This article is about how temperament is an inheritable characteristic, and is being republished from Acorn Hollow Bantams website with permission from Lou Horton.
I believe that temperament is an inheritable characteristic. Temperament is not something which is obvious when one first looks at a bird, but it is a valuable characteristic when the temperament is good. It can increase the enjoyment level when one works with the birds and it can make the difference between winning and losing in the showroom. Furthermore, I believe that temperament can be passed from generation to generation, whether it be good or bad temperament. Good temperament means a bird which is not overly aggressive or wild. It can be handled easily and is not hostile toward it’s flock mates. In bantam ducks in particular, I would include a lack of shyness which is often a problem in a show situation. A Call duck or East Indie which cowers in the back of it’s cage or which tries to fly up through the top will not make a favorable impression on the judge. Likewise, a bird which attacks the judge is likely to get an unfavorable evaluation from that judge.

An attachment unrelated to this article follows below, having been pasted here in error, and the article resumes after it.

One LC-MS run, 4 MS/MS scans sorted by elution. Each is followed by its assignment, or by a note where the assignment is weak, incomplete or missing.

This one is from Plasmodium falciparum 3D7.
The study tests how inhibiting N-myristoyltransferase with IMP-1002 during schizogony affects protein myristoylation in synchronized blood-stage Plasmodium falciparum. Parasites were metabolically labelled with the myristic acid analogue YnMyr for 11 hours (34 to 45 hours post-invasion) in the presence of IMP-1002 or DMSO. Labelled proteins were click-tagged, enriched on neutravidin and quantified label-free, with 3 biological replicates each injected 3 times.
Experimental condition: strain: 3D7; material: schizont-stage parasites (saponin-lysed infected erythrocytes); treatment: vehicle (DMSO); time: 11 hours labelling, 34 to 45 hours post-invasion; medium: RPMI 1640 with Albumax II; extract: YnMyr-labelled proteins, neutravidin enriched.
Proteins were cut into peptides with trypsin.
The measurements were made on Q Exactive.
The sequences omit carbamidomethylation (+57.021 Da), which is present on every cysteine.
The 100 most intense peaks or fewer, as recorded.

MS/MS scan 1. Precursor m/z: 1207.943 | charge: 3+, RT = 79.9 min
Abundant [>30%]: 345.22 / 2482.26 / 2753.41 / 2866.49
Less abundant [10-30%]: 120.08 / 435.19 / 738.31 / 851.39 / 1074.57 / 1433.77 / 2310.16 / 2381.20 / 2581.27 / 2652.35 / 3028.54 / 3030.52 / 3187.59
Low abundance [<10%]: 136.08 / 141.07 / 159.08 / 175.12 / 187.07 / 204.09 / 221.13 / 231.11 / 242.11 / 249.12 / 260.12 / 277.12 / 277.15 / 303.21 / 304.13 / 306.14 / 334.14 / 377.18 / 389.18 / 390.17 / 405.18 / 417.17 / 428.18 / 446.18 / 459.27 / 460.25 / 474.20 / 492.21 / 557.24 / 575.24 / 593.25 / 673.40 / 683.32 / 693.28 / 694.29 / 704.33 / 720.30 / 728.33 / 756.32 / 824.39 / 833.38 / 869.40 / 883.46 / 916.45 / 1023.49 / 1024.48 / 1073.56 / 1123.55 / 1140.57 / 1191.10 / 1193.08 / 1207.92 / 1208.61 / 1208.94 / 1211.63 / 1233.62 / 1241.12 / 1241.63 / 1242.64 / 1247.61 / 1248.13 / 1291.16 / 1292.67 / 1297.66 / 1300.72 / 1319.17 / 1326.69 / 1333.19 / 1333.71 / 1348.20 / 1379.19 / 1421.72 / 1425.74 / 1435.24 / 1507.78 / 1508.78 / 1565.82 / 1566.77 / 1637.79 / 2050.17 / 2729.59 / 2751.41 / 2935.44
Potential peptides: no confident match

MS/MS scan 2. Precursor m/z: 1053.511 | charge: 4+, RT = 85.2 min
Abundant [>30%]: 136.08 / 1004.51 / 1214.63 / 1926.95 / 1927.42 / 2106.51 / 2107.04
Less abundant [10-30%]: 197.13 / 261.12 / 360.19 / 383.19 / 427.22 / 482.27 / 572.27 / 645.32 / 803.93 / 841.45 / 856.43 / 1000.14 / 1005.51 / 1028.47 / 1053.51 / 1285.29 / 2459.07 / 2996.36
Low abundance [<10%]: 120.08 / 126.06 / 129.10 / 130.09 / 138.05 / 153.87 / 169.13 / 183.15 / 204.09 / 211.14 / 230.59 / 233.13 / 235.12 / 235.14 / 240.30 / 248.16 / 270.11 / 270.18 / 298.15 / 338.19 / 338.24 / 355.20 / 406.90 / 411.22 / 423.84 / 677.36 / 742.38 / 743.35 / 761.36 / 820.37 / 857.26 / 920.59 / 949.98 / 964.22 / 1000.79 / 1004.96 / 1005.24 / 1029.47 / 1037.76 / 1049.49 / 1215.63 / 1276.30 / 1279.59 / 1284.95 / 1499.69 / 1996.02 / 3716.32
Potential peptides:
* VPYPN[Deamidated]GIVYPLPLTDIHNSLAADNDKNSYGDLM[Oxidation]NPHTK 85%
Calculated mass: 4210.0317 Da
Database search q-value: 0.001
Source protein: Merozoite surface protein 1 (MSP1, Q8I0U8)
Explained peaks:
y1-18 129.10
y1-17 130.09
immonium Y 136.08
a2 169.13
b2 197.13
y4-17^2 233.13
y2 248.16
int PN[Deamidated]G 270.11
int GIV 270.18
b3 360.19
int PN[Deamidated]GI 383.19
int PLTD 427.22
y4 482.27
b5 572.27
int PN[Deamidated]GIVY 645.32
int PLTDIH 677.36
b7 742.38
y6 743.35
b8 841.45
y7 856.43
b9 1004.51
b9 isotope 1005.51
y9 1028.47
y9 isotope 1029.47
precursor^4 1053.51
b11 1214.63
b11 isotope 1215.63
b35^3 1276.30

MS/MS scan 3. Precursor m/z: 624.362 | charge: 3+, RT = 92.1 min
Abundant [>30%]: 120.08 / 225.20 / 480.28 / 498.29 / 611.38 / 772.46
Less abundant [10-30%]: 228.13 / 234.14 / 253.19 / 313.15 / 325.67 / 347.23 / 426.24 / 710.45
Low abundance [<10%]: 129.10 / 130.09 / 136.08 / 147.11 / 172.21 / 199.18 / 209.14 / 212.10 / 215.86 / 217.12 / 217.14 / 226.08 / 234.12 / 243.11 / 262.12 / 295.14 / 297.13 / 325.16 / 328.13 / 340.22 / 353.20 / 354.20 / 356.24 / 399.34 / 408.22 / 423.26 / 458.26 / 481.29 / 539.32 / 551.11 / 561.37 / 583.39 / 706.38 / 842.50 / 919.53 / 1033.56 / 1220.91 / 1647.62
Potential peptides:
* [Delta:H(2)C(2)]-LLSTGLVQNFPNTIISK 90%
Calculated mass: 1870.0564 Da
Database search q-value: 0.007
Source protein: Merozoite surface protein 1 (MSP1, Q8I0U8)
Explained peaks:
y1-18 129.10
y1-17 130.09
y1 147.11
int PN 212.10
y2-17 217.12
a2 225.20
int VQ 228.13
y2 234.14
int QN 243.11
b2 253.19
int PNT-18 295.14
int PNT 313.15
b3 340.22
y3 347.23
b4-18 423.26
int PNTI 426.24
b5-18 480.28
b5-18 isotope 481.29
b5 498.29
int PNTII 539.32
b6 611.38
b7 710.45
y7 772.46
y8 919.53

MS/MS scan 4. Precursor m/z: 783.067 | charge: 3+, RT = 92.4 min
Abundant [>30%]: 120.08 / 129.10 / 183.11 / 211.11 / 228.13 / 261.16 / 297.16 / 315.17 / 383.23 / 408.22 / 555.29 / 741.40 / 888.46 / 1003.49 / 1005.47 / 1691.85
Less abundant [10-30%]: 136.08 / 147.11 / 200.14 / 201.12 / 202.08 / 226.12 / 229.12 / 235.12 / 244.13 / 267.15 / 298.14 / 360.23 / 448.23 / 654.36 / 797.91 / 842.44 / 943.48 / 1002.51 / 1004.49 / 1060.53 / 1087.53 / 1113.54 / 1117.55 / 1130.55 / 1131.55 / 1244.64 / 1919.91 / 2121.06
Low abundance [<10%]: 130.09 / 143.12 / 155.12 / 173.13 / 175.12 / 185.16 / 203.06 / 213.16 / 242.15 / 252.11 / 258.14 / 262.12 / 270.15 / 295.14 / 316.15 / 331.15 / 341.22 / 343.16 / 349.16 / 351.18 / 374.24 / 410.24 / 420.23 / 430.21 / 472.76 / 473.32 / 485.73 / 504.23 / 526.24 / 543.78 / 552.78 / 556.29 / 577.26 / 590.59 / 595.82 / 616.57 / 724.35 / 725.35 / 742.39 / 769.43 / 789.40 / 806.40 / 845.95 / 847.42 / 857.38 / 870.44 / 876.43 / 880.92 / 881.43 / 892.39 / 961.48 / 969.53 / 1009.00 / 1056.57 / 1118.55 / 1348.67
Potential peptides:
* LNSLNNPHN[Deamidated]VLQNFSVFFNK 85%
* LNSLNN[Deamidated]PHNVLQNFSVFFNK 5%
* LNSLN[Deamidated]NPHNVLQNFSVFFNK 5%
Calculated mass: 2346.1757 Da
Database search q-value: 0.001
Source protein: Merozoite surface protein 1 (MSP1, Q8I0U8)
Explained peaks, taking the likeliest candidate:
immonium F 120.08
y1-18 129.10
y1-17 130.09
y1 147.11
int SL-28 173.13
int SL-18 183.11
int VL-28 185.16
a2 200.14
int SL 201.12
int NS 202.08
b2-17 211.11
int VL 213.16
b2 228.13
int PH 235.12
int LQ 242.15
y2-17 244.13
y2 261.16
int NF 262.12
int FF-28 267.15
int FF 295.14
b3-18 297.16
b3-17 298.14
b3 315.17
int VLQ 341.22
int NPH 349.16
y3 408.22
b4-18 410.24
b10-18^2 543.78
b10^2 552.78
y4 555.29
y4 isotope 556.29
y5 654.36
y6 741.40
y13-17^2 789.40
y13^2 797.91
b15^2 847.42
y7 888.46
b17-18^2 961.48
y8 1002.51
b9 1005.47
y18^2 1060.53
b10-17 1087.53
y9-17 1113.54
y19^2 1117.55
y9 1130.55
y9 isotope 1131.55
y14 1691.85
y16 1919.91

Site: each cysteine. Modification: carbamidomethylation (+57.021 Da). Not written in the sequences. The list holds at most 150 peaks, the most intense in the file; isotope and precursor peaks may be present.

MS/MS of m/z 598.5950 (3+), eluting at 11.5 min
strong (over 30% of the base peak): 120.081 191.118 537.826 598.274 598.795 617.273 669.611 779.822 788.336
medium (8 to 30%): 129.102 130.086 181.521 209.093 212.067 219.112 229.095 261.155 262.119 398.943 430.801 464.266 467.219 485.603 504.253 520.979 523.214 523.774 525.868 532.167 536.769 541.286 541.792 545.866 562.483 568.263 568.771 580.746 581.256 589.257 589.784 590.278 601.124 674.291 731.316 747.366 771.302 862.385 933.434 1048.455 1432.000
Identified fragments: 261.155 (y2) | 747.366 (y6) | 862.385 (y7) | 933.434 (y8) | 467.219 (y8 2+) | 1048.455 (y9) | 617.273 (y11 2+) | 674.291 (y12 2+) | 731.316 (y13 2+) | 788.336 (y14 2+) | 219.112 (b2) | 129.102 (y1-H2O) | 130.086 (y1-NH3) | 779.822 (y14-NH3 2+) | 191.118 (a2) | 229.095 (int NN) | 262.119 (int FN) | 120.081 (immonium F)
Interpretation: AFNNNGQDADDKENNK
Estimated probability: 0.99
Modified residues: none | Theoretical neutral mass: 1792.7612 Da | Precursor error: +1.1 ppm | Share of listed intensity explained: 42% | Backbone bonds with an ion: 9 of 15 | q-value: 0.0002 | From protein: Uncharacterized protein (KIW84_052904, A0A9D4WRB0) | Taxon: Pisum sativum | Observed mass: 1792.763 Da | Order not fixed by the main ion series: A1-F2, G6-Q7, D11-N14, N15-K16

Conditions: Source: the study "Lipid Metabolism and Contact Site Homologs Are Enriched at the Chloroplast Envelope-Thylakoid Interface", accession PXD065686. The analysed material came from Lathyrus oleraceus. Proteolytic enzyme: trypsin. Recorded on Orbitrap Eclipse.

I have seen ample proof in the decades I have raised poultry of all kinds that temperament (good or bad) is quite dependably passed from one generation to the next. I would strongly recommend paying attention to it when selections are made in breeding stock. That does not mean that one is always in a position to pass on an otherwise outstanding bird because it possesses bad temperament but one should limit as much as possible the use of birds which are bad tempered. I have seen strains developed without regard to temperament end up plagued with temperament problems indefinitely.
By Lou Horton